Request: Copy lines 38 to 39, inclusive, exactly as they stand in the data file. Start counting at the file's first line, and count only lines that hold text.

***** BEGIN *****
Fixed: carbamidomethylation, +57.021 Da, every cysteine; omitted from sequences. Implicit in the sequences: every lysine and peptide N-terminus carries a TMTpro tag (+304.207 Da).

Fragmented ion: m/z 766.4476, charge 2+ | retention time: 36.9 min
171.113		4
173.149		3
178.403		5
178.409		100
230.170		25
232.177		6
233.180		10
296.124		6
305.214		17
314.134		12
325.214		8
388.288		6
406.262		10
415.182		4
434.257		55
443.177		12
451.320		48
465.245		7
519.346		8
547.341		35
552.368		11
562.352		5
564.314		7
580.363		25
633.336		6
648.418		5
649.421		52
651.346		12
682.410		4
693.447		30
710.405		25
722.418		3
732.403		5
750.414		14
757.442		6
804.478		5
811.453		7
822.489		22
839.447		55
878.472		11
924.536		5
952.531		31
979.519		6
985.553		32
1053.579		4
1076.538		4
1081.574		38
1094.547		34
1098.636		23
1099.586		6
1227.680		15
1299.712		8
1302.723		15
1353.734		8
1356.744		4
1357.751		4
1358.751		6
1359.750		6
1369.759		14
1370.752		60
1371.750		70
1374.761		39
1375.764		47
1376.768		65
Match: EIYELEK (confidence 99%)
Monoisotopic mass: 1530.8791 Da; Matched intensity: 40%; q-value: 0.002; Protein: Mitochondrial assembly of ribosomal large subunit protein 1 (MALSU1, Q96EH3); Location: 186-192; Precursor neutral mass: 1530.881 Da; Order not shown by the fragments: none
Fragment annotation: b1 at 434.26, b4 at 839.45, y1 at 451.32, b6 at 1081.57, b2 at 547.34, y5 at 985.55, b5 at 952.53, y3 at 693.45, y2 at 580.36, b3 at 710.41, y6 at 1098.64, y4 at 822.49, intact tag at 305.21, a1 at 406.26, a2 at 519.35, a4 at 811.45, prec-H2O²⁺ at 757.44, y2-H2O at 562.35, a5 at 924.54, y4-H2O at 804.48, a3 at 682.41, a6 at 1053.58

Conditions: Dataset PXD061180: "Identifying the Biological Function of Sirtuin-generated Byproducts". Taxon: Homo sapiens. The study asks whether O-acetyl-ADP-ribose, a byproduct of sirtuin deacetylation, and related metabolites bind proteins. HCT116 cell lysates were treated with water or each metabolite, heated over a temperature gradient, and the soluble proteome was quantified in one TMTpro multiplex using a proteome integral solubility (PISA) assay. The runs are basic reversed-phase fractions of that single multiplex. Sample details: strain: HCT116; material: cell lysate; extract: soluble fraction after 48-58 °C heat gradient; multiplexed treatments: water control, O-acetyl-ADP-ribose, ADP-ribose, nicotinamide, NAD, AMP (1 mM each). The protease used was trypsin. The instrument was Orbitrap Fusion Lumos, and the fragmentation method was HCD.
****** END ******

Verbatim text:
804.478		5
811.453		7